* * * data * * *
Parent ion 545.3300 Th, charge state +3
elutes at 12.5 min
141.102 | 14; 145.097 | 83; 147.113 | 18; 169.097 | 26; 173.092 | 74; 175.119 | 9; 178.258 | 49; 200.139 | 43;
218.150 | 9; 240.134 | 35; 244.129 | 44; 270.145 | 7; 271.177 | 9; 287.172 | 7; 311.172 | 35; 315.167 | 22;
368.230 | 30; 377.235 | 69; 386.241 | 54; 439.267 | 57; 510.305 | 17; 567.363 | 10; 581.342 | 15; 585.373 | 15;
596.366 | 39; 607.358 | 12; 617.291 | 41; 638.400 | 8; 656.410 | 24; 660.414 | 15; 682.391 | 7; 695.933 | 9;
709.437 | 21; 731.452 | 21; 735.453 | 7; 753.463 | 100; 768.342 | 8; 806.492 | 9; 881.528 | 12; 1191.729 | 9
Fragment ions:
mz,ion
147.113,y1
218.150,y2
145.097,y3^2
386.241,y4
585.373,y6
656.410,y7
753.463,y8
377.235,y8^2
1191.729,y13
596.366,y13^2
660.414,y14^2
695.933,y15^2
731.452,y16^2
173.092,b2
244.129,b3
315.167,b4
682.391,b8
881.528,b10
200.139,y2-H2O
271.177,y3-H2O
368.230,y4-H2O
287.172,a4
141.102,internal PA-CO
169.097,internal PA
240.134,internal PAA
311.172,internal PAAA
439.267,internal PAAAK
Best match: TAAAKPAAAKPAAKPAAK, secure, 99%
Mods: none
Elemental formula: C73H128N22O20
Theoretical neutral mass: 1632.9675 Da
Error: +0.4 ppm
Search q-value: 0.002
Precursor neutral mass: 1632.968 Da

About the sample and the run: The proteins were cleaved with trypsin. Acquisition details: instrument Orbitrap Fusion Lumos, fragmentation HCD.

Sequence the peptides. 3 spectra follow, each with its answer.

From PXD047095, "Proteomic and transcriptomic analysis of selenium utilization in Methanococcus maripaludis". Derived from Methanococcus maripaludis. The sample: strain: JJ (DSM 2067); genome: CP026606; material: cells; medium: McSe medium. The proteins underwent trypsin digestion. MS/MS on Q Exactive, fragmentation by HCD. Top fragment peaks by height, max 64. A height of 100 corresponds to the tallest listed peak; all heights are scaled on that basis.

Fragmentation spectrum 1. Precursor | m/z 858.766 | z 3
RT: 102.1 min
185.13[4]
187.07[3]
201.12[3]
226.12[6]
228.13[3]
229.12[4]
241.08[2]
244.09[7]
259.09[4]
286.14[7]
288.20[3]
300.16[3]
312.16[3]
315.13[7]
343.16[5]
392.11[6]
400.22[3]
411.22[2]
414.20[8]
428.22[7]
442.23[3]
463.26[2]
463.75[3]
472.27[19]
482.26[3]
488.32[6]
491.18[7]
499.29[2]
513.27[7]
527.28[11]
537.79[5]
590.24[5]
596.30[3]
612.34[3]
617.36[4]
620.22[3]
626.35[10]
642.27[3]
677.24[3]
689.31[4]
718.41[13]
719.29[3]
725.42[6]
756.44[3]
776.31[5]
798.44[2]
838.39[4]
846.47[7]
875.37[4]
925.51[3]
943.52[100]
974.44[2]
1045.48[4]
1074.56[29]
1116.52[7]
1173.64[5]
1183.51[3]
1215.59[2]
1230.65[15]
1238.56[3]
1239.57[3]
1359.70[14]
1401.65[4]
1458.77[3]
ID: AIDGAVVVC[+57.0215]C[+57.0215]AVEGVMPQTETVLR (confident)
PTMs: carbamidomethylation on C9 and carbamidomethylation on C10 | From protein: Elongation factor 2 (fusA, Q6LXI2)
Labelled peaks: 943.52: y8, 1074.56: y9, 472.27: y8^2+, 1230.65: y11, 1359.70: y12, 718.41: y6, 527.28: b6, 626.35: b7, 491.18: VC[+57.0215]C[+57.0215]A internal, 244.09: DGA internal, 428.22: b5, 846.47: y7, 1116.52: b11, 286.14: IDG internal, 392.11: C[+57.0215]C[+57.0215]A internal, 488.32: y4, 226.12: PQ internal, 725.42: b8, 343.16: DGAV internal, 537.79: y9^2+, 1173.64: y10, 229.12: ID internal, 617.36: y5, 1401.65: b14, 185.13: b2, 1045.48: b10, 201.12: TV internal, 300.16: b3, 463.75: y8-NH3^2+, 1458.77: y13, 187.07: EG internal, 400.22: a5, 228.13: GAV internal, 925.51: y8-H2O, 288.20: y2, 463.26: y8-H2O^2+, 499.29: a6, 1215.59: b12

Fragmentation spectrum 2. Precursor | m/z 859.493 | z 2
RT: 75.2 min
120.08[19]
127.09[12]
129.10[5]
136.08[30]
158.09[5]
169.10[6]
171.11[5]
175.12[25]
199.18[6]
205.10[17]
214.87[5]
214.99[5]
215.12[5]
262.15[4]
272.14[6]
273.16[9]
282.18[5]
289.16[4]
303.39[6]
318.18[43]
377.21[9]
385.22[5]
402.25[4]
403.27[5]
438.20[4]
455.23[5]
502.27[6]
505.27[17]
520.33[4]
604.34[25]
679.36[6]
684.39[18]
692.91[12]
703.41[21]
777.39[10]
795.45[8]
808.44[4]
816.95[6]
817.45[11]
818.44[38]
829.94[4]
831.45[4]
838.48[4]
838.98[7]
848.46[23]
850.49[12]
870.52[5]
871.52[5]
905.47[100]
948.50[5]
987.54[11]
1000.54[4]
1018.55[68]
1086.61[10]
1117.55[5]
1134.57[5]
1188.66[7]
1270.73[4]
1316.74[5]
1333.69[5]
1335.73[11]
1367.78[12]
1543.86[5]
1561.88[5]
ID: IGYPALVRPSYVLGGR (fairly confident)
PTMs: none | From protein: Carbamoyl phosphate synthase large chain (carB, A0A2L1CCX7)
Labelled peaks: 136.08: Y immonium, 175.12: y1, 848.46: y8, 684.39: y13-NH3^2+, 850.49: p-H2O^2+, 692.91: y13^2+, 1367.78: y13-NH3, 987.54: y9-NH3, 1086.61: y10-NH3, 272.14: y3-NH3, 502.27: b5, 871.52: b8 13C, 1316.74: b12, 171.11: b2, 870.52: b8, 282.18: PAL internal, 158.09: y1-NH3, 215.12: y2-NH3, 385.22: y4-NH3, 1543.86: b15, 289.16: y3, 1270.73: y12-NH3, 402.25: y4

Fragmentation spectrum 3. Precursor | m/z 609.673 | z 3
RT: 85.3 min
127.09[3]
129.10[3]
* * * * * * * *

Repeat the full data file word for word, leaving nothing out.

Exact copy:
Parent ion 545.3300 Th, charge state +3
elutes at 12.5 min
141.102 | 14; 145.097 | 83; 147.113 | 18; 169.097 | 26; 173.092 | 74; 175.119 | 9; 178.258 | 49; 200.139 | 43;
218.150 | 9; 240.134 | 35; 244.129 | 44; 270.145 | 7; 271.177 | 9; 287.172 | 7; 311.172 | 35; 315.167 | 22;
368.230 | 30; 377.235 | 69; 386.241 | 54; 439.267 | 57; 510.305 | 17; 567.363 | 10; 581.342 | 15; 585.373 | 15;
596.366 | 39; 607.358 | 12; 617.291 | 41; 638.400 | 8; 656.410 | 24; 660.414 | 15; 682.391 | 7; 695.933 | 9;
709.437 | 21; 731.452 | 21; 735.453 | 7; 753.463 | 100; 768.342 | 8; 806.492 | 9; 881.528 | 12; 1191.729 | 9
Fragment ions:
mz,ion
147.113,y1
218.150,y2
145.097,y3^2
386.241,y4
585.373,y6
656.410,y7
753.463,y8
377.235,y8^2
1191.729,y13
596.366,y13^2
660.414,y14^2
695.933,y15^2
731.452,y16^2
173.092,b2
244.129,b3
315.167,b4
682.391,b8
881.528,b10
200.139,y2-H2O
271.177,y3-H2O
368.230,y4-H2O
287.172,a4
141.102,internal PA-CO
169.097,internal PA
240.134,internal PAA
311.172,internal PAAA
439.267,internal PAAAK
Best match: TAAAKPAAAKPAAKPAAK, secure, 99%
Mods: none
Elemental formula: C73H128N22O20
Theoretical neutral mass: 1632.9675 Da
Error: +0.4 ppm
Search q-value: 0.002
Precursor neutral mass: 1632.968 Da

About the sample and the run: The proteins were cleaved with trypsin. Acquisition details: instrument Orbitrap Fusion Lumos, fragmentation HCD.

Sequence the peptides. 3 spectra follow, each with its answer.

From PXD047095, "Proteomic and transcriptomic analysis of selenium utilization in Methanococcus maripaludis". Derived from Methanococcus maripaludis. The sample: strain: JJ (DSM 2067); genome: CP026606; material: cells; medium: McSe medium. The proteins underwent trypsin digestion. MS/MS on Q Exactive, fragmentation by HCD. Top fragment peaks by height, max 64. A height of 100 corresponds to the tallest listed peak; all heights are scaled on that basis.

Fragmentation spectrum 1. Precursor | m/z 858.766 | z 3
RT: 102.1 min
185.13[4]
187.07[3]
201.12[3]
226.12[6]
228.13[3]
229.12[4]
241.08[2]
244.09[7]
259.09[4]
286.14[7]
288.20[3]
300.16[3]
312.16[3]
315.13[7]
343.16[5]
392.11[6]
400.22[3]
411.22[2]
414.20[8]
428.22[7]
442.23[3]
463.26[2]
463.75[3]
472.27[19]
482.26[3]
488.32[6]
491.18[7]
499.29[2]
513.27[7]
527.28[11]
537.79[5]
590.24[5]
596.30[3]
612.34[3]
617.36[4]
620.22[3]
626.35[10]
642.27[3]
677.24[3]
689.31[4]
718.41[13]
719.29[3]
725.42[6]
756.44[3]
776.31[5]
798.44[2]
838.39[4]
846.47[7]
875.37[4]
925.51[3]
943.52[100]
974.44[2]
1045.48[4]
1074.56[29]
1116.52[7]
1173.64[5]
1183.51[3]
1215.59[2]
1230.65[15]
1238.56[3]
1239.57[3]
1359.70[14]
1401.65[4]
1458.77[3]
ID: AIDGAVVVC[+57.0215]C[+57.0215]AVEGVMPQTETVLR (confident)
PTMs: carbamidomethylation on C9 and carbamidomethylation on C10 | From protein: Elongation factor 2 (fusA, Q6LXI2)
Labelled peaks: 943.52: y8, 1074.56: y9, 472.27: y8^2+, 1230.65: y11, 1359.70: y12, 718.41: y6, 527.28: b6, 626.35: b7, 491.18: VC[+57.0215]C[+57.0215]A internal, 244.09: DGA internal, 428.22: b5, 846.47: y7, 1116.52: b11, 286.14: IDG internal, 392.11: C[+57.0215]C[+57.0215]A internal, 488.32: y4, 226.12: PQ internal, 725.42: b8, 343.16: DGAV internal, 537.79: y9^2+, 1173.64: y10, 229.12: ID internal, 617.36: y5, 1401.65: b14, 185.13: b2, 1045.48: b10, 201.12: TV internal, 300.16: b3, 463.75: y8-NH3^2+, 1458.77: y13, 187.07: EG internal, 400.22: a5, 228.13: GAV internal, 925.51: y8-H2O, 288.20: y2, 463.26: y8-H2O^2+, 499.29: a6, 1215.59: b12

Fragmentation spectrum 2. Precursor | m/z 859.493 | z 2
RT: 75.2 min
120.08[19]
127.09[12]
129.10[5]
136.08[30]
158.09[5]
169.10[6]
171.11[5]
175.12[25]
199.18[6]
205.10[17]
214.87[5]
214.99[5]
215.12[5]
262.15[4]
272.14[6]
273.16[9]
282.18[5]
289.16[4]
303.39[6]
318.18[43]
377.21[9]
385.22[5]
402.25[4]
403.27[5]
438.20[4]
455.23[5]
502.27[6]
505.27[17]
520.33[4]
604.34[25]
679.36[6]
684.39[18]
692.91[12]
703.41[21]
777.39[10]
795.45[8]
808.44[4]
816.95[6]
817.45[11]
818.44[38]
829.94[4]
831.45[4]
838.48[4]
838.98[7]
848.46[23]
850.49[12]
870.52[5]
871.52[5]
905.47[100]
948.50[5]
987.54[11]
1000.54[4]
1018.55[68]
1086.61[10]
1117.55[5]
1134.57[5]
1188.66[7]
1270.73[4]
1316.74[5]
1333.69[5]
1335.73[11]
1367.78[12]
1543.86[5]
1561.88[5]
ID: IGYPALVRPSYVLGGR (fairly confident)
PTMs: none | From protein: Carbamoyl phosphate synthase large chain (carB, A0A2L1CCX7)
Labelled peaks: 136.08: Y immonium, 175.12: y1, 848.46: y8, 684.39: y13-NH3^2+, 850.49: p-H2O^2+, 692.91: y13^2+, 1367.78: y13-NH3, 987.54: y9-NH3, 1086.61: y10-NH3, 272.14: y3-NH3, 502.27: b5, 871.52: b8 13C, 1316.74: b12, 171.11: b2, 870.52: b8, 282.18: PAL internal, 158.09: y1-NH3, 215.12: y2-NH3, 385.22: y4-NH3, 1543.86: b15, 289.16: y3, 1270.73: y12-NH3, 402.25: y4

Fragmentation spectrum 3. Precursor | m/z 609.673 | z 3
RT: 85.3 min
127.09[3]
129.10[3]